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Old June 24th, 2009, 07:06 PM   #43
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the Devil lies in the details.

You should have mentioned all this some posts above!!!!! :D


BTW, reading it again, it seems that the best option quality wise would be having a nice CCD, hopefully no rolling shutter, conected to nice 16 bits ADCs. Dan will be happy.

Last edited by Juan M. M. Fiebelkorn; June 25th, 2009 at 03:00 AM.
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Old June 25th, 2009, 09:19 AM   #44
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Quote:
Originally Posted by Juan M. M. Fiebelkorn View Post
the Devil lies in the details.

You should have mentioned all this some posts above!!!!! :D


BTW, reading it again, it seems that the best option quality wise would be having a nice CCD, hopefully no rolling shutter, connected to nice 16 bits ADCs. Dan will be happy.
Juan, there is no absolute perfection - that sensor I used was a cooled CCD with slow scan and FWC in the range of hundreds of thousands of electrons. It is in no way suitable for video. and still 13 bits were more than enough (2 12-bit ADC - 12bit data and one bit - which ADC used)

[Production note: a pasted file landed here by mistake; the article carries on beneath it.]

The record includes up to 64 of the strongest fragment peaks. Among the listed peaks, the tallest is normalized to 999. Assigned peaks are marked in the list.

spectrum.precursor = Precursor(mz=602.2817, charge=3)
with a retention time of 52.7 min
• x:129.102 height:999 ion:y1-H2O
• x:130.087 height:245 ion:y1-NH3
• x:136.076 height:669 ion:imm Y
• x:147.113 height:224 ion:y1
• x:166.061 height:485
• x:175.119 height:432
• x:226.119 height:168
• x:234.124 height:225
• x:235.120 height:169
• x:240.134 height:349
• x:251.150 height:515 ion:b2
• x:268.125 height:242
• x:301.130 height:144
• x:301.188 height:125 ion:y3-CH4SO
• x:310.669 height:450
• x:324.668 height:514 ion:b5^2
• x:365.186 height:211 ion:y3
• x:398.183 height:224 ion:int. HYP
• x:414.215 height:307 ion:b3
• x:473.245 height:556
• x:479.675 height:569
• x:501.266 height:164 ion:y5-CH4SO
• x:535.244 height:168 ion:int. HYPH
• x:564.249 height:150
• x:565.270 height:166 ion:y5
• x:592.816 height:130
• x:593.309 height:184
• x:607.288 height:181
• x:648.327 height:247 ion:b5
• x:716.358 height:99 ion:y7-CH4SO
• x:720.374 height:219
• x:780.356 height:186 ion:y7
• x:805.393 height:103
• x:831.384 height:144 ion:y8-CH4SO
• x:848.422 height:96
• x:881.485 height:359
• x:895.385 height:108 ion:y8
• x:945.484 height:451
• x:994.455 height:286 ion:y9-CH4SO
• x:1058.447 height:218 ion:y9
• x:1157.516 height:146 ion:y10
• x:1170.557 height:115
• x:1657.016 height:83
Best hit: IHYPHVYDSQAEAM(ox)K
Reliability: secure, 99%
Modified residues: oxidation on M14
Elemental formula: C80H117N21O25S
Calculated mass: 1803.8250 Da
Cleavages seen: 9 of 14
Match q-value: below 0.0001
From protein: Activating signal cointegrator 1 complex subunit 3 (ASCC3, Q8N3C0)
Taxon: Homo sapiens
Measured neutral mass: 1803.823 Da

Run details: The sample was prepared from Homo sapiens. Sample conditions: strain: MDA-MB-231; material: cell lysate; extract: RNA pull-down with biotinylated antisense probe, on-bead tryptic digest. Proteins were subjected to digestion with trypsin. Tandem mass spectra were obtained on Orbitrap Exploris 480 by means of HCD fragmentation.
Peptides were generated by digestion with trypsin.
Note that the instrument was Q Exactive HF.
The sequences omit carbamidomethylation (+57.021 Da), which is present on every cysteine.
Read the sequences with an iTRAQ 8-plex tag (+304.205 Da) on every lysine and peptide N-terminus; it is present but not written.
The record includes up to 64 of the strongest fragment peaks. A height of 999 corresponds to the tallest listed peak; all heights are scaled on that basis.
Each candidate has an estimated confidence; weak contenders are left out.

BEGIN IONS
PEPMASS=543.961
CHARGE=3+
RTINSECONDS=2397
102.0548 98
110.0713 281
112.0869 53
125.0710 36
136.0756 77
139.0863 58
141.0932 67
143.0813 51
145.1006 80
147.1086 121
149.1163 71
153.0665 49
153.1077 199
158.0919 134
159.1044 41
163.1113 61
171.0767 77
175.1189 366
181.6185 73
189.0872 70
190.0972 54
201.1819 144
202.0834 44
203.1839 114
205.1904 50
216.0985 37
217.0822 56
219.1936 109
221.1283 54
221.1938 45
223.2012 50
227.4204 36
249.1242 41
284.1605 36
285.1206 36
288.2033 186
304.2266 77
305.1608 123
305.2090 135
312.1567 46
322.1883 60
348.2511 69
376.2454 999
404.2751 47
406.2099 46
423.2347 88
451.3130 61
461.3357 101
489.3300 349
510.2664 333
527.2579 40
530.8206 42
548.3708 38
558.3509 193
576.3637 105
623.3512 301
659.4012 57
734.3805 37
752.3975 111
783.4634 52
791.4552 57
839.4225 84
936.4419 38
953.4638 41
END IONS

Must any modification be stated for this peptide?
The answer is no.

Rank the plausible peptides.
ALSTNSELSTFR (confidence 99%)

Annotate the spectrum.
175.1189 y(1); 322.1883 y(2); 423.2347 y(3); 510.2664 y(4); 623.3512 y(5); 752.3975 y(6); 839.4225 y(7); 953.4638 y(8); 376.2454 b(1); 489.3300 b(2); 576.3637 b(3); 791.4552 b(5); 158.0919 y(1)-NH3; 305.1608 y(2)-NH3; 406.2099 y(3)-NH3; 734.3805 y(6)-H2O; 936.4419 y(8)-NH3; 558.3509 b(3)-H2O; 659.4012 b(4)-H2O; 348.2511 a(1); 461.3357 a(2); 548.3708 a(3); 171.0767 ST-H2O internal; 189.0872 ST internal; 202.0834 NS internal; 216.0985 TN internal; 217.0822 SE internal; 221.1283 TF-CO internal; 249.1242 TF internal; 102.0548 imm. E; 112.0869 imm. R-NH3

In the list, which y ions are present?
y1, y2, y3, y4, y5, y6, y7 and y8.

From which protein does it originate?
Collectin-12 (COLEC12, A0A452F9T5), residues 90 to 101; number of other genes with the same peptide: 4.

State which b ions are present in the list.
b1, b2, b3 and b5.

Later I used a nice (~$3K for full grade, less with more defects) Kodak 35mm CCD in the Model 323 camera
That sensor FWC is ~30ke-, it has maximal frame rate of just 5fps - but with some reduces performance - we used it at just 1-2 fps using lower pixel clock.

So unfortunately CCDs are generally slower than CMOS, and their single-sensor intra-frame dynamic range drops as soon as you go to smaller pixels.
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Old June 25th, 2009, 11:03 PM   #45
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So, this is not suitable?

http://www.kodak.com/global/plugins/...uctSummary.pdf

it says it runs to 64 fps, 5.5 micron pixel.

Does it make any sense having a peltier for cooling the sensor box?